Rethinking Brain Inflammation: A New Era of Research
The impact of brain inflammation on both the body and the mind has received serious recognition in only the last decade, when researchers started investigating the high rates of depression and anxiety in patients with chronic inflammatory conditions.
What is inflammation?
Inflammation is a condition where the immune system’s white blood cells and the chemicals that they produce accumulate in the body. It can be a reaction to an infection or injury, and it helps protect against invaders like bacteria or viruses. It can be acute (short lived) like when you catch a cold and have a sore, inflamed throat. In some cases, it can become chronic (lasting a long time), like with some types of arthritis. Sometimes, inflammation happens because the immune system becomes unregulated and flares up when it is not needed. And in some illnesses, the immune system can even get confused and attack healthy parts of the body, which is called auto-immunity.
Classically, we expect inflammation to show with swelling, redness, pain, and warmth of a part of the body (as with an infected cut), or whole body effects like fever (as with the flu). However, some forms of chronic inflammation can be harder to detect, requiring blood testing or imaging. Some inflammatory conditions need more specialized detection methods, while others can’t even be measured on commonly available tests.
Here are some conditions we now know are related to chronic inflammation:
- Heart disease
- Alzheimer’s disease
- Rheumatoid arthritis
- Many types of cancer
We are always discovering new ways that inflammation contributes to many diseases.
What happens when inflammation affects the brain?
Inflammatory processes in the brain can affect how we think, act, feel, and move, often seemingly out of the blue.
For the purposes of the Unhide™ Project, we will define brain inflammation as a condition where cells from the immune system and/or their chemical products become abnormally active in areas of the brain and alter brain function.
Whether triggered by an infection or occurring as part of an autoimmune response (or both), brain inflammation can cause an eclectic mix of neurological and psychological symptoms and complications, from depression and anxiety to obsessive compulsive and movement disorders.
Using MRI (shown here), researchers examined how rheumatoid arthritis inflammation changes the brain.
In order to best treat these patients, doctors would ideally identify clues left by infection or an autoimmune response (like auto-antibodies directed at brain tissue). Unfortunately, sometimes it can be difficult to identify these triggers.
Explore this website to learn more about what causes brain inflammation, how it presents, common comorbidities, and how to diagnose and treat infection-related and autoimmune brain inflammation.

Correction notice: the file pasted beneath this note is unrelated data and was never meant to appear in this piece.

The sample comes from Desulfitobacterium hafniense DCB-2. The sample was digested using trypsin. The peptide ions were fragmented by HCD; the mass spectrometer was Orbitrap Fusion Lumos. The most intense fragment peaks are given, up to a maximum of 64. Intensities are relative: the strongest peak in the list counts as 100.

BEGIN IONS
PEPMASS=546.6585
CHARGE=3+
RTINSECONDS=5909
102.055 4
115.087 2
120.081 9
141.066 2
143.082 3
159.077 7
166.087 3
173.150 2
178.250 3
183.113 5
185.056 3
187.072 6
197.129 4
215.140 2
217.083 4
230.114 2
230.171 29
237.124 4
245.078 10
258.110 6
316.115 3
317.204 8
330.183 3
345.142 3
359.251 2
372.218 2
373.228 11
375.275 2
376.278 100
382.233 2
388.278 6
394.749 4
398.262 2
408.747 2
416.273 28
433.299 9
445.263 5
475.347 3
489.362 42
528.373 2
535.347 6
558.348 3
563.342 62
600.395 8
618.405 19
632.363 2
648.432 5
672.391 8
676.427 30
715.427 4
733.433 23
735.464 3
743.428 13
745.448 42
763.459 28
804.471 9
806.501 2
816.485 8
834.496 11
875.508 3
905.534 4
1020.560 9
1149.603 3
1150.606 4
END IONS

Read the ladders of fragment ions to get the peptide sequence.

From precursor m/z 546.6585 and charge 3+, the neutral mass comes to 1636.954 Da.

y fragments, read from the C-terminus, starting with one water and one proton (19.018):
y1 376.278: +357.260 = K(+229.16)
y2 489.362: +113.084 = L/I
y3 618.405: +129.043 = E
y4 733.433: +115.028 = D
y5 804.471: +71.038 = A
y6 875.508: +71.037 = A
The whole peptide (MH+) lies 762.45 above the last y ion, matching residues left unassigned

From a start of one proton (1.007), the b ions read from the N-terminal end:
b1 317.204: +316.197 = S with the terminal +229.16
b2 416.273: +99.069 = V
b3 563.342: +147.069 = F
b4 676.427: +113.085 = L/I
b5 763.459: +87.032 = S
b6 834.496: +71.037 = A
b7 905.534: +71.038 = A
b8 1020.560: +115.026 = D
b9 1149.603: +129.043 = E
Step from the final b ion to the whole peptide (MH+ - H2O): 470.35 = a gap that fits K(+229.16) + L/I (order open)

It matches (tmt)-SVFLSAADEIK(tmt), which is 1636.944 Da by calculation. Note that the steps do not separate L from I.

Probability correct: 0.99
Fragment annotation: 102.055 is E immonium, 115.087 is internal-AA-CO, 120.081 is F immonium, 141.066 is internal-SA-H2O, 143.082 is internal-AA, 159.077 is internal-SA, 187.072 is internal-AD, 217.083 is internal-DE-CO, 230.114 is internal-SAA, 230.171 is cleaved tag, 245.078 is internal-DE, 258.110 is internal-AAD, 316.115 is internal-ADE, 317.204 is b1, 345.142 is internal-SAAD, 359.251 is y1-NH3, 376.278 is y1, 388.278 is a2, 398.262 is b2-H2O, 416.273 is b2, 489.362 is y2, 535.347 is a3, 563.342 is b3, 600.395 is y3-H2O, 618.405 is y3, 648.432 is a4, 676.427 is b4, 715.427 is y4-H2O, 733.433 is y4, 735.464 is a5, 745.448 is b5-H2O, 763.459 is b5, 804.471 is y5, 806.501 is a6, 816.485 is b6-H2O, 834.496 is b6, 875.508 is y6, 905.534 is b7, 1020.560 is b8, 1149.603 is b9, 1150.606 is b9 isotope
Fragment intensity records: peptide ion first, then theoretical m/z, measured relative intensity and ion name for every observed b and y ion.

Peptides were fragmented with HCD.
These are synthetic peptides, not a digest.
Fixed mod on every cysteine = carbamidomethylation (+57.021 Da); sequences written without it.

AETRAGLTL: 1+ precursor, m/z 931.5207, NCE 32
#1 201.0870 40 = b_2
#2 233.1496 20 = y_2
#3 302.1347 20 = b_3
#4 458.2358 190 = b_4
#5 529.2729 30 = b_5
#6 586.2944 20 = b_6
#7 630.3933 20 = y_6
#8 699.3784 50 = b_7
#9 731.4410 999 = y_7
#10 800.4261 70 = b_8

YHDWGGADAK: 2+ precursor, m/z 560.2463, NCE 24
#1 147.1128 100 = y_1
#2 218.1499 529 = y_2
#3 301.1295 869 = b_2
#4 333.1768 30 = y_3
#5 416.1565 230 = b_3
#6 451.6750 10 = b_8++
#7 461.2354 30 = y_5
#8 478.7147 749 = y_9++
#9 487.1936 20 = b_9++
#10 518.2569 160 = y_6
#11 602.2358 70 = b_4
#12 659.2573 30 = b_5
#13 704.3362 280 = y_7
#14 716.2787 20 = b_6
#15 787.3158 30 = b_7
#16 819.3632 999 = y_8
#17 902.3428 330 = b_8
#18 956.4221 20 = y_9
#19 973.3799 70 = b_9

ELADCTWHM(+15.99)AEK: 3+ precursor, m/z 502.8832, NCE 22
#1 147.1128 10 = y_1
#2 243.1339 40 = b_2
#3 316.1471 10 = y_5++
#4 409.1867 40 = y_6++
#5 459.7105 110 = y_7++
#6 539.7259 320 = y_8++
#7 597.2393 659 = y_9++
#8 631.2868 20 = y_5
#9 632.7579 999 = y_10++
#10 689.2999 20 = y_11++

Pioneering Research in this Area
Autoimmune Diseases and Severe Infection as Risk Factors for Mood Disorders, a study published in JAMA Psychiatry in 2013, laid the groundwork to establish the connection between immune dysfunction and mental health. Researchers looked at over 91,000 Danish citizens diagnosed with a mood disorder (depression, bipolar disorder) and found that being hospitalized for an infection increased the risk of a later mood disorder by 62%. A prior hospital contact due to an autoimmune disease increased the risk of a mood disorder by 45%. They estimated that 12.1% of mood disorders would be prevented if the hospitalizations related to infections never happened.
The same team found that two or more severe infections in childhood, particularly where hospitalizations were required, had increased risk of developing mental health issues including anorexia. The correlation of repeat infections and subsequent mood issues created an even greater risk than being diagnosed with an autoimmune disease. For instance, if a child is hospitalized for pneumonia, is treated and heals, but continues to relapse with two or more bacterial or viral infections into adulthood, they are at a greater risk of mood disorder in adulthood.
An inflammatory link between many central nervous system disorders and their mental health components has been recognized. These include lupus, Alzheimer’s, Parkinson’s, psoriasis, autism spectrum disorder, and multiple sclerosis (MS).
Since 2020, COVID-19’s ability to kill through cytokine storm and disable through lingering brain fog has focused the scientific community’s attention on the importance of unchecked inflammation. What we are learning is throwing open doors to understanding post-infectious brain inflammation. Yet there is still much we don’t understand.
With better understanding of brain inflammation, doctors, parents, and patients alike can more appropriately manage conditions that manifest with seemingly disparate symptoms, and which frequently appear following infection or other immune triggers.